Bainbridge veteran recalls WWII for 95th birthday

Luke Morgan Sr. served in the Navy during the Philippines Liberation

As Veterans Day approaches, longtime Bainbridge Island resident and World War II veteran Luke E. Morgan Sr. recently celebrated his 95th birthday, marking another milestone for a man who has experienced everything from The Great Depression to the COVID-19 pandemic.

Morgan was born Nov. 3, 1925, in Seattle, being immediately thrown into the Great Depression.

“It was tough to figure out how you were going to make it,” he said. “People that had a trade seemed to have steady work. People who went on to college graduated… and didn’t have work. So my thought process as a kid growing up was get a trade, and that’s when I went in the Navy. .. Then I discovered the rest of the world, not just Seattle.”

As a teen, Morgan delivered the Seattle Post-Intelligencer at a time when he said it was hard to avoid all the war stories in newspapers.

“We were also losing merchant ships in the Atlantic before the war started,” he said. “There was a lot of opposition to go into Europe again after WWI. It wasn’t until the Japanese made the mistake of attacking Pearl Harbor…”

At 17, Morgan attempted to enlist in the Navy on his birthday but said the line was so long he had to wait three days. He was part of the “minority hitch,” referring to the young men and women who enlisted between the ages of 17-21. It was widely expected that the war would not last more than a year or so, providing many with the opportunity to finish high school with a GED and potentially achieve a college education with some housing assistance.

The fresh-faced kid didn’t have the training for his occupation right off the bat, but a friend was good with the machine shop training while Morgan was a math wizard. Together, they merged their expertise to get through the Naval requirements. He also took diesel ship engine correspondence classes that were suited for the Navy.

Morgan was assigned to a landing craft ship initially to probe the Philippines for Japanese occupation sites. The second phase of the mission was focused on the Leyte (Philippine island) landings in October and November of 1944, where American troops largely occupied the coastal area.

Morgan mostly conducted shore patrol to help out with the jailed Japanese administrators who had held these islands in their control, but also had a one-day leave where he took a vehicle to travel into Manila. The Pacific Ocean theater of WWII was known for its Leyte operations and marked the first time U.S., Philippine and Australian forces were able to push back the Japanese by destroying several significant warships.

“It was strange because there was never any talk of invading Japan, that was all in the central part of the Pacific,” Morgan recalled. “I never saw a real warship. Ours were all amphibious fleets. We knew they were close by, especially destroyers, but they weren’t… right with us.”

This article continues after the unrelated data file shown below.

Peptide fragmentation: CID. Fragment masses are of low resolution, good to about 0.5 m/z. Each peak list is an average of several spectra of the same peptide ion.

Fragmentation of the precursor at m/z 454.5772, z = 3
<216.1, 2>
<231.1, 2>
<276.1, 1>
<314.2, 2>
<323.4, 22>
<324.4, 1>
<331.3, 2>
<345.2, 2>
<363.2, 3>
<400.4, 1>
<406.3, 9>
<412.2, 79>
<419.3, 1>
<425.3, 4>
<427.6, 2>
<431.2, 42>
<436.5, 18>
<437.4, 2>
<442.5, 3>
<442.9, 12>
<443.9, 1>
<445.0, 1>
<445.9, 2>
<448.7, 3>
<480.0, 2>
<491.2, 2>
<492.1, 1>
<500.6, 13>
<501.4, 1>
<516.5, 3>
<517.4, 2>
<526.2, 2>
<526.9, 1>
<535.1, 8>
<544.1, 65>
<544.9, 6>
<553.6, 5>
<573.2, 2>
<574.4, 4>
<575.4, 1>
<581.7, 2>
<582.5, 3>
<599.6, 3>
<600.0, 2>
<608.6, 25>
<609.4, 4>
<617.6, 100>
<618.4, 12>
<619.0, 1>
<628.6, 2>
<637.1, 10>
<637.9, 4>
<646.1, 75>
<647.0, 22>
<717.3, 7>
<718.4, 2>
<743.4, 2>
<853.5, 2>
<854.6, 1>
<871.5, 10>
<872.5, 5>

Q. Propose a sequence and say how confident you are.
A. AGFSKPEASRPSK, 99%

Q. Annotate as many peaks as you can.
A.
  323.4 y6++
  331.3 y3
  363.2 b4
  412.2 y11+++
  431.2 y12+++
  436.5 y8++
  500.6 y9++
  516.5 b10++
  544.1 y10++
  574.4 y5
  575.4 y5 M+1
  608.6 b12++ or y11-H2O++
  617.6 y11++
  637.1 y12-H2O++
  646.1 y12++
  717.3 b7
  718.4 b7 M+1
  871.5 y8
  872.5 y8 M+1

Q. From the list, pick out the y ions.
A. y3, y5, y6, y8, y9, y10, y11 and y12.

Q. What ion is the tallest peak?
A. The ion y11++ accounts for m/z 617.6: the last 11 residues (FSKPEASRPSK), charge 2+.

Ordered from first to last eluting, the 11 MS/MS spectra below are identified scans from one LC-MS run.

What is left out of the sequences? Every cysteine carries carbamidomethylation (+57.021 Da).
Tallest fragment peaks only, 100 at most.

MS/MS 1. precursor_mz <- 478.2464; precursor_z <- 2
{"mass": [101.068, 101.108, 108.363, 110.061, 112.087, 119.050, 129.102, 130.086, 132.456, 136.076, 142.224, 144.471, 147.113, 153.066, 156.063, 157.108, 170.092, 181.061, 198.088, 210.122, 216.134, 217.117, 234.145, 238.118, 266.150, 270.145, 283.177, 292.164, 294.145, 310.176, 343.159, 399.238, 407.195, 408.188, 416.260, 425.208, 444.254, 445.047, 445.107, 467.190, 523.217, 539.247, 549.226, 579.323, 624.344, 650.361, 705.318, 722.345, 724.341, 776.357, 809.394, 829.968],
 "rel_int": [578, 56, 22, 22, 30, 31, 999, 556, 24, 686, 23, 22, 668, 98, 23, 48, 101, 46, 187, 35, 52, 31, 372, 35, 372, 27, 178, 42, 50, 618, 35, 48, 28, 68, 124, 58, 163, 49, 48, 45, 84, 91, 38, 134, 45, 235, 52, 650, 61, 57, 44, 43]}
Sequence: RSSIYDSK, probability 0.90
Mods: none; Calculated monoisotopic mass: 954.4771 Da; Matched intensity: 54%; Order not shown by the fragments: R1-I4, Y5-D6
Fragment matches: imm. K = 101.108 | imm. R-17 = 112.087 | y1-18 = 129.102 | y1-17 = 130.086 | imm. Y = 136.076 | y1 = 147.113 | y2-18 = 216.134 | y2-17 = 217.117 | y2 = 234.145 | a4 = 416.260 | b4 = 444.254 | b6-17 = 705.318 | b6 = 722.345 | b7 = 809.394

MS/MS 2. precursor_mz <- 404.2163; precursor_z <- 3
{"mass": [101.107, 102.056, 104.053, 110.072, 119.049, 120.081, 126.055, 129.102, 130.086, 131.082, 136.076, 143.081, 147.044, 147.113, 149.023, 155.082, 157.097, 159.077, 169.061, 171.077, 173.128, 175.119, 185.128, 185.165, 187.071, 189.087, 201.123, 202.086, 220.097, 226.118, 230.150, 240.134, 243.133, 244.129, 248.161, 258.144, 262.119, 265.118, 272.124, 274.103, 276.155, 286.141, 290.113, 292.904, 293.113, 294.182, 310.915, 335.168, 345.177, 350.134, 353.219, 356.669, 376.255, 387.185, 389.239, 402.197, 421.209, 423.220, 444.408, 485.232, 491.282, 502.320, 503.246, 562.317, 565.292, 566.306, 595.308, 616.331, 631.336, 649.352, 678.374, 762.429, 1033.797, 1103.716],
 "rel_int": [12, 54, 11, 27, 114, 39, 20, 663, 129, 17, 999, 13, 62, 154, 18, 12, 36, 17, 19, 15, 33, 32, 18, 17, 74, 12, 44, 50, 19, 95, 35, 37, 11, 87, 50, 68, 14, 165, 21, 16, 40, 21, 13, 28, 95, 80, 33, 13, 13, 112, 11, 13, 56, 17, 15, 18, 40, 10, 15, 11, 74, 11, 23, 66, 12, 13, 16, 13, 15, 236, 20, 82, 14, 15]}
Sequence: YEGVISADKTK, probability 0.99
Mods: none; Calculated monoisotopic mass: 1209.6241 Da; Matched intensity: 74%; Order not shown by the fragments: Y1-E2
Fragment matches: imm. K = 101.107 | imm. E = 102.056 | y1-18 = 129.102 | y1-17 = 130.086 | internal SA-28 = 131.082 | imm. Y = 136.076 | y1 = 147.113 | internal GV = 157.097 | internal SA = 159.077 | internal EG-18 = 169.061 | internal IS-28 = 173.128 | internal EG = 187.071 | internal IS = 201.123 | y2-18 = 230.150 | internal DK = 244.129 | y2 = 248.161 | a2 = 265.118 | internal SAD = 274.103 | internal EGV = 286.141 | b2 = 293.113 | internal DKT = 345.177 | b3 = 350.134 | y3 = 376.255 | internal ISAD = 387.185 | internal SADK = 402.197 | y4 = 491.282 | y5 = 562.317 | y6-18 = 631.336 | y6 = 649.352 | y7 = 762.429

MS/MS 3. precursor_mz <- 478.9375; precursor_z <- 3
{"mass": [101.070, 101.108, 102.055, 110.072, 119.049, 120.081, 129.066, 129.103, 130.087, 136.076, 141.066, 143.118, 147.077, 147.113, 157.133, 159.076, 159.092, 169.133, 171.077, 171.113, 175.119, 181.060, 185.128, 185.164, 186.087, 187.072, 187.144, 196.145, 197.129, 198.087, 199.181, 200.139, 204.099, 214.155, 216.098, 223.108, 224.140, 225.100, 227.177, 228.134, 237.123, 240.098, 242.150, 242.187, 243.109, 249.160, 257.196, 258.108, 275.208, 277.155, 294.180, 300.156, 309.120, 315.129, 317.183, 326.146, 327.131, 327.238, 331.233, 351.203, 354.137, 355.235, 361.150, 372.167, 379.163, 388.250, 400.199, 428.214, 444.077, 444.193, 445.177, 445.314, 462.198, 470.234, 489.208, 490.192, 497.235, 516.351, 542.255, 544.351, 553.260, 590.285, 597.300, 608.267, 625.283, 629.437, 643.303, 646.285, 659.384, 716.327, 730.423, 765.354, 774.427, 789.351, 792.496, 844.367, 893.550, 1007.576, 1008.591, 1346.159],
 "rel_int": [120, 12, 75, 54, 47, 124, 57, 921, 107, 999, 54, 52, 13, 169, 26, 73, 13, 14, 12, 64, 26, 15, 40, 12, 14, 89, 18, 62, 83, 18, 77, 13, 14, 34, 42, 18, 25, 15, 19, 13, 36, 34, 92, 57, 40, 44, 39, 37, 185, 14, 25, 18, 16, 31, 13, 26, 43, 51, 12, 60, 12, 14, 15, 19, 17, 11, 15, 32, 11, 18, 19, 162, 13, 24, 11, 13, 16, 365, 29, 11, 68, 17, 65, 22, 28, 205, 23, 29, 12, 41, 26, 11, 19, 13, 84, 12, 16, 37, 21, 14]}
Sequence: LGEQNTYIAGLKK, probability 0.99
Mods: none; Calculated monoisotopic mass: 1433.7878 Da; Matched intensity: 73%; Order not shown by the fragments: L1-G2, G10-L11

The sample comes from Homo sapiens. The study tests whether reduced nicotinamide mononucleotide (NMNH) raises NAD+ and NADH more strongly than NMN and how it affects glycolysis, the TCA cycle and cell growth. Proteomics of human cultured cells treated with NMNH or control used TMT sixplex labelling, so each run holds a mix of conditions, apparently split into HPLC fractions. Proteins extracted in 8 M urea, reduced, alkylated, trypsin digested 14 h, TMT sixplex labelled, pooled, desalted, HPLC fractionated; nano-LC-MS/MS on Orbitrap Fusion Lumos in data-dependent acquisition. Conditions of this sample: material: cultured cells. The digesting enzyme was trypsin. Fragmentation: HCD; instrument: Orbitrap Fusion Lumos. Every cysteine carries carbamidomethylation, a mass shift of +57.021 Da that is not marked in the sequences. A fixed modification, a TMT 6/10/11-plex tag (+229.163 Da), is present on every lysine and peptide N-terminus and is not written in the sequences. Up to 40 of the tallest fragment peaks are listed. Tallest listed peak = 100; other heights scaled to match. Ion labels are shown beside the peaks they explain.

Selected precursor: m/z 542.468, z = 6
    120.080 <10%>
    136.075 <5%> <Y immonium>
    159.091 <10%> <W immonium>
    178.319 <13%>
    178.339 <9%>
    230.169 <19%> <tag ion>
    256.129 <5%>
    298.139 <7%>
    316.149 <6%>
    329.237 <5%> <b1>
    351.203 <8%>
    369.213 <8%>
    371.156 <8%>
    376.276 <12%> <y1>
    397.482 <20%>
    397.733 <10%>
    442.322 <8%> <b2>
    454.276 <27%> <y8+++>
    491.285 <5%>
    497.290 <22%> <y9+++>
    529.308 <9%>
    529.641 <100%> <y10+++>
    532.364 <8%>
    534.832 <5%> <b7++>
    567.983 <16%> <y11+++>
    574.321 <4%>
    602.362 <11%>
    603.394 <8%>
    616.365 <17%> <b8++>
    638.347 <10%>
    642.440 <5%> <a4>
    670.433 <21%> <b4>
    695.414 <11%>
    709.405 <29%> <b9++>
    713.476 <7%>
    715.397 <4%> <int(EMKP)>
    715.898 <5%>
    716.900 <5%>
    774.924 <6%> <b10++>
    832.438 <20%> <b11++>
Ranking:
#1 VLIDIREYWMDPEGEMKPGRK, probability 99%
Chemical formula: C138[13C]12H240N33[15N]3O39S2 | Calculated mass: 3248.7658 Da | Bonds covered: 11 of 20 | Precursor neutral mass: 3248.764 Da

Before the war was even over, he said they started to decommission the ship he was on.

“It was after we had the invasion of the Philippines, 3 or 4 days up near Manila. Next thing you know they’re sending everyone home. It was kind of a strange deal,” he said.

After returning to Seattle on a freighter, Morgan had seen more at the age of 20 than most people do in their lifetimes. He avoided having to enter the European theatre, the region where up to 25 million civilians were killed between 1939-1945.

“I knew when I went on the ship that I was going into the Pacific because otherwise I would have been sent to the East Coast. If it had been Europe, that would have been alright with me too – didn’t make a difference. There were so many people that died in that war. I feel uneasy about even mentioning myself because I didn’t get a scratch.”

It had been three years since Morgan had seen his family. He had been writing to the sister of one of his shipmates but had never met her. Bravely, he called her up and asked if she wanted him to stop over in Oakland.

She nonchalantly agreed and Luke followed up, changing his life forever. He ended up marrying that girl, Lillian Fitzgerald, for 70 years and had 10 children together. She passed away in 2017.

“We joked and horsed around a lot between us,” he said. “I can’t remember a fight or an argument. Her dad was Irish and so was my dad. Maybe that kept us from not arguing.”

Morgan used the GI bill to attend Seattle College for law and business school before working for the IRS for 12 years as an investigator, among other occupations.

After hopping around from Portland to Seattle, Morgan finally settled on Bainbridge Island, the place he has called home for nearly 50 years. The cabin he lives in was built in 1926 and has been remodeled many times to maintain its longevity.

Over the years, Morgan has been involved with sponsoring multitudes of Vietnamese refugees and volunteering for Helpline House. He recently celebrated his 95th birthday at home with friends and family, as well as with a large Zoom call with folks who couldn’t be there.